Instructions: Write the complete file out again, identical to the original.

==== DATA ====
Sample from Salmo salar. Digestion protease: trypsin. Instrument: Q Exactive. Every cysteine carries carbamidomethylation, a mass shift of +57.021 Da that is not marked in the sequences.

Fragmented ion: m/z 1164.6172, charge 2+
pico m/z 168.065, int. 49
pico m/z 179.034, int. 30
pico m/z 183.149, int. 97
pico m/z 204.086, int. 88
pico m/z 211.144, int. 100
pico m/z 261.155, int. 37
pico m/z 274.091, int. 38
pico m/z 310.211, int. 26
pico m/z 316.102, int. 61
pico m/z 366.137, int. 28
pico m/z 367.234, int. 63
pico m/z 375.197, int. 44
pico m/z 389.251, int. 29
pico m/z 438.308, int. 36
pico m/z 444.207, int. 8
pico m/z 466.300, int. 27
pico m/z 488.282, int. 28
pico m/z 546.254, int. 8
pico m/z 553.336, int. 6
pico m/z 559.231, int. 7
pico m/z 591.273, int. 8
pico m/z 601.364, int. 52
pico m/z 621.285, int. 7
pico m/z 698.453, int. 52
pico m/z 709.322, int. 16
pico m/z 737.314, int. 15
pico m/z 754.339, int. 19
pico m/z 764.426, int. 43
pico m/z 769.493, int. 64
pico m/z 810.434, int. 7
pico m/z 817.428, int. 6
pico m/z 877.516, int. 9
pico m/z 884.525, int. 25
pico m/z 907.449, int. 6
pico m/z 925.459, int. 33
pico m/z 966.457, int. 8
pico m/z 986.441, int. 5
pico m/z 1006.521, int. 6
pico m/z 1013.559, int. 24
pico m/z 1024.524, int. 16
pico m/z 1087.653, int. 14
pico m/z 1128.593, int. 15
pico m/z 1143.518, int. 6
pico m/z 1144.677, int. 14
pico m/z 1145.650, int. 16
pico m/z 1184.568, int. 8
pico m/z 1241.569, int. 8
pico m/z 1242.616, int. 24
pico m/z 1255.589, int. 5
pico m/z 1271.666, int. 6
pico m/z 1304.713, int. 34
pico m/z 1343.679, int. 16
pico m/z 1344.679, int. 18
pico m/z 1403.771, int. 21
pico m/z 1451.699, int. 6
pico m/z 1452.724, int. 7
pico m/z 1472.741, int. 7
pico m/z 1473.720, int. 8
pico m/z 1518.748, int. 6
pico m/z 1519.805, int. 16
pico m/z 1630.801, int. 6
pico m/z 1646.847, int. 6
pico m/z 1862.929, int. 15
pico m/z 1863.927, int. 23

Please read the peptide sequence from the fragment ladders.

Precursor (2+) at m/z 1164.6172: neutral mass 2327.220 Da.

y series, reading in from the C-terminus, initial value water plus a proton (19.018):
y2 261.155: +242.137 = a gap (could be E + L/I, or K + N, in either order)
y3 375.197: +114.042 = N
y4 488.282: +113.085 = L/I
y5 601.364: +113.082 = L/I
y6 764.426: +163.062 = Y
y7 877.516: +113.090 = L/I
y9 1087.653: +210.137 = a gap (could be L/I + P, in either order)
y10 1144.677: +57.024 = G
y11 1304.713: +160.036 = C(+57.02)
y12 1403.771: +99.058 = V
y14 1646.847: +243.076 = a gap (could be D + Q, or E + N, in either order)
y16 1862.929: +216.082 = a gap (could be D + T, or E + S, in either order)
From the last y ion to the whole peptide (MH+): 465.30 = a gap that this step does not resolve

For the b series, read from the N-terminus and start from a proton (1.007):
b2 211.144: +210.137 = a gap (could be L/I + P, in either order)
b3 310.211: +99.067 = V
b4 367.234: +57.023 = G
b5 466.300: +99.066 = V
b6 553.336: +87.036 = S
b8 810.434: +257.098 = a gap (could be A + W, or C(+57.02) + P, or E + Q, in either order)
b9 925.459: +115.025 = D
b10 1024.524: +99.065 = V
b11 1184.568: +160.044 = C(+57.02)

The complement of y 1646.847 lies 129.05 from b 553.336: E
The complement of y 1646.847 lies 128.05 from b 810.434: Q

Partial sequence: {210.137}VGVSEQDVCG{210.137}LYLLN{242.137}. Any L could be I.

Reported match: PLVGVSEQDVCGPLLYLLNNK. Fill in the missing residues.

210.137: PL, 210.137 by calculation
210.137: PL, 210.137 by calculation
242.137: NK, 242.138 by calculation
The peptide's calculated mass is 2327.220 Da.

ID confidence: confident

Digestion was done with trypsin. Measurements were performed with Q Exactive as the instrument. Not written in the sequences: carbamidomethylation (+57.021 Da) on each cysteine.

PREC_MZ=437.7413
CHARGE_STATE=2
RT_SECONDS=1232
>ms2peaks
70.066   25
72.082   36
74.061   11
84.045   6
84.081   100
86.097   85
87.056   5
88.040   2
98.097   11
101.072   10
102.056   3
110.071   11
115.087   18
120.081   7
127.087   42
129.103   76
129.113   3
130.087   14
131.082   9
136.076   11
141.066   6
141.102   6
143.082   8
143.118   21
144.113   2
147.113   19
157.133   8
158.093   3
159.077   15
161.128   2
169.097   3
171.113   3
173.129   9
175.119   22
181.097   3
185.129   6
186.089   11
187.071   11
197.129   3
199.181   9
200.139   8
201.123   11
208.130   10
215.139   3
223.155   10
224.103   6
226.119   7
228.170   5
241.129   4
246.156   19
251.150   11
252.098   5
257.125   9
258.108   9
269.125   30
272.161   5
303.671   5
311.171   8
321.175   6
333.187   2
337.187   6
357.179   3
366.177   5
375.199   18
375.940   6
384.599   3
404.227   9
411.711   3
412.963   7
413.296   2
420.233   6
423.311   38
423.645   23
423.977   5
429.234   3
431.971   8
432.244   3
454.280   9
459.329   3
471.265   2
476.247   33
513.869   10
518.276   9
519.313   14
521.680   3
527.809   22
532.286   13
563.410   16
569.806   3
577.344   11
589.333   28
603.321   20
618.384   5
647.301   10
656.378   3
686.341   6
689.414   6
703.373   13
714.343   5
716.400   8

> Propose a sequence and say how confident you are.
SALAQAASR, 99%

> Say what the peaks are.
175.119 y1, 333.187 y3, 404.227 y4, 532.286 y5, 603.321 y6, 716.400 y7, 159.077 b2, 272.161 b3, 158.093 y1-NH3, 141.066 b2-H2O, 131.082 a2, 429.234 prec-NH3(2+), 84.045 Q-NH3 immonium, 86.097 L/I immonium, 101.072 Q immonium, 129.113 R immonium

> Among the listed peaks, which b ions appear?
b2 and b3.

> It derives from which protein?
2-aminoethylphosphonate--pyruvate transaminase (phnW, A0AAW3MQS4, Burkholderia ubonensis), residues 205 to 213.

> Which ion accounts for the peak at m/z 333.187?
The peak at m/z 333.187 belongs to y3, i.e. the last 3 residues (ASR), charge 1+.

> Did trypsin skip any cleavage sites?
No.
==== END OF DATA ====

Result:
Sample from Salmo salar. Digestion protease: trypsin. Instrument: Q Exactive. Every cysteine carries carbamidomethylation, a mass shift of +57.021 Da that is not marked in the sequences.

Fragmented ion: m/z 1164.6172, charge 2+
pico m/z 168.065, int. 49
pico m/z 179.034, int. 30
pico m/z 183.149, int. 97
pico m/z 204.086, int. 88
pico m/z 211.144, int. 100
pico m/z 261.155, int. 37
pico m/z 274.091, int. 38
pico m/z 310.211, int. 26
pico m/z 316.102, int. 61
pico m/z 366.137, int. 28
pico m/z 367.234, int. 63
pico m/z 375.197, int. 44
pico m/z 389.251, int. 29
pico m/z 438.308, int. 36
pico m/z 444.207, int. 8
pico m/z 466.300, int. 27
pico m/z 488.282, int. 28
pico m/z 546.254, int. 8
pico m/z 553.336, int. 6
pico m/z 559.231, int. 7
pico m/z 591.273, int. 8
pico m/z 601.364, int. 52
pico m/z 621.285, int. 7
pico m/z 698.453, int. 52
pico m/z 709.322, int. 16
pico m/z 737.314, int. 15
pico m/z 754.339, int. 19
pico m/z 764.426, int. 43
pico m/z 769.493, int. 64
pico m/z 810.434, int. 7
pico m/z 817.428, int. 6
pico m/z 877.516, int. 9
pico m/z 884.525, int. 25
pico m/z 907.449, int. 6
pico m/z 925.459, int. 33
pico m/z 966.457, int. 8
pico m/z 986.441, int. 5
pico m/z 1006.521, int. 6
pico m/z 1013.559, int. 24
pico m/z 1024.524, int. 16
pico m/z 1087.653, int. 14
pico m/z 1128.593, int. 15
pico m/z 1143.518, int. 6
pico m/z 1144.677, int. 14
pico m/z 1145.650, int. 16
pico m/z 1184.568, int. 8
pico m/z 1241.569, int. 8
pico m/z 1242.616, int. 24
pico m/z 1255.589, int. 5
pico m/z 1271.666, int. 6
pico m/z 1304.713, int. 34
pico m/z 1343.679, int. 16
pico m/z 1344.679, int. 18
pico m/z 1403.771, int. 21
pico m/z 1451.699, int. 6
pico m/z 1452.724, int. 7
pico m/z 1472.741, int. 7
pico m/z 1473.720, int. 8
pico m/z 1518.748, int. 6
pico m/z 1519.805, int. 16
pico m/z 1630.801, int. 6
pico m/z 1646.847, int. 6
pico m/z 1862.929, int. 15
pico m/z 1863.927, int. 23

Please read the peptide sequence from the fragment ladders.

Precursor (2+) at m/z 1164.6172: neutral mass 2327.220 Da.

y series, reading in from the C-terminus, initial value water plus a proton (19.018):
y2 261.155: +242.137 = a gap (could be E + L/I, or K + N, in either order)
y3 375.197: +114.042 = N
y4 488.282: +113.085 = L/I
y5 601.364: +113.082 = L/I
y6 764.426: +163.062 = Y
y7 877.516: +113.090 = L/I
y9 1087.653: +210.137 = a gap (could be L/I + P, in either order)
y10 1144.677: +57.024 = G
y11 1304.713: +160.036 = C(+57.02)
y12 1403.771: +99.058 = V
y14 1646.847: +243.076 = a gap (could be D + Q, or E + N, in either order)
y16 1862.929: +216.082 = a gap (could be D + T, or E + S, in either order)
From the last y ion to the whole peptide (MH+): 465.30 = a gap that this step does not resolve

For the b series, read from the N-terminus and start from a proton (1.007):
b2 211.144: +210.137 = a gap (could be L/I + P, in either order)
b3 310.211: +99.067 = V
b4 367.234: +57.023 = G
b5 466.300: +99.066 = V
b6 553.336: +87.036 = S
b8 810.434: +257.098 = a gap (could be A + W, or C(+57.02) + P, or E + Q, in either order)
b9 925.459: +115.025 = D
b10 1024.524: +99.065 = V
b11 1184.568: +160.044 = C(+57.02)

The complement of y 1646.847 lies 129.05 from b 553.336: E
The complement of y 1646.847 lies 128.05 from b 810.434: Q

Partial sequence: {210.137}VGVSEQDVCG{210.137}LYLLN{242.137}. Any L could be I.

Reported match: PLVGVSEQDVCGPLLYLLNNK. Fill in the missing residues.

210.137: PL, 210.137 by calculation
210.137: PL, 210.137 by calculation
242.137: NK, 242.138 by calculation
The peptide's calculated mass is 2327.220 Da.

ID confidence: confident

Digestion was done with trypsin. Measurements were performed with Q Exactive as the instrument. Not written in the sequences: carbamidomethylation (+57.021 Da) on each cysteine.

PREC_MZ=437.7413
CHARGE_STATE=2
RT_SECONDS=1232
>ms2peaks
70.066   25
72.082   36
74.061   11
84.045   6
84.081   100
86.097   85
87.056   5
88.040   2
98.097   11
101.072   10
102.056   3
110.071   11
115.087   18
120.081   7
127.087   42
129.103   76
129.113   3
130.087   14
131.082   9
136.076   11
141.066   6
141.102   6
143.082   8
143.118   21
144.113   2
147.113   19
157.133   8
158.093   3
159.077   15
161.128   2
169.097   3
171.113   3
173.129   9
175.119   22
181.097   3
185.129   6
186.089   11
187.071   11
197.129   3
199.181   9
200.139   8
201.123   11
208.130   10
215.139   3
223.155   10
224.103   6
226.119   7
228.170   5
241.129   4
246.156   19
251.150   11
252.098   5
257.125   9
258.108   9
269.125   30
272.161   5
303.671   5
311.171   8
321.175   6
333.187   2
337.187   6
357.179   3
366.177   5
375.199   18
375.940   6
384.599   3
404.227   9
411.711   3
412.963   7
413.296   2
420.233   6
423.311   38
423.645   23
423.977   5
429.234   3
431.971   8
432.244   3
454.280   9
459.329   3
471.265   2
476.247   33
513.869   10
518.276   9
519.313   14
521.680   3
527.809   22
532.286   13
563.410   16
569.806   3
577.344   11
589.333   28
603.321   20
618.384   5
647.301   10
656.378   3
686.341   6
689.414   6
703.373   13
714.343   5
716.400   8

> Propose a sequence and say how confident you are.
SALAQAASR, 99%

> Say what the peaks are.
175.119 y1, 333.187 y3, 404.227 y4, 532.286 y5, 603.321 y6, 716.400 y7, 159.077 b2, 272.161 b3, 158.093 y1-NH3, 141.066 b2-H2O, 131.082 a2, 429.234 prec-NH3(2+), 84.045 Q-NH3 immonium, 86.097 L/I immonium, 101.072 Q immonium, 129.113 R immonium

> Among the listed peaks, which b ions appear?
b2 and b3.

> It derives from which protein?
2-aminoethylphosphonate--pyruvate transaminase (phnW, A0AAW3MQS4, Burkholderia ubonensis), residues 205 to 213.

> Which ion accounts for the peak at m/z 333.187?
The peak at m/z 333.187 belongs to y3, i.e. the last 3 residues (ASR), charge 1+.

> Did trypsin skip any cleavage sites?
No.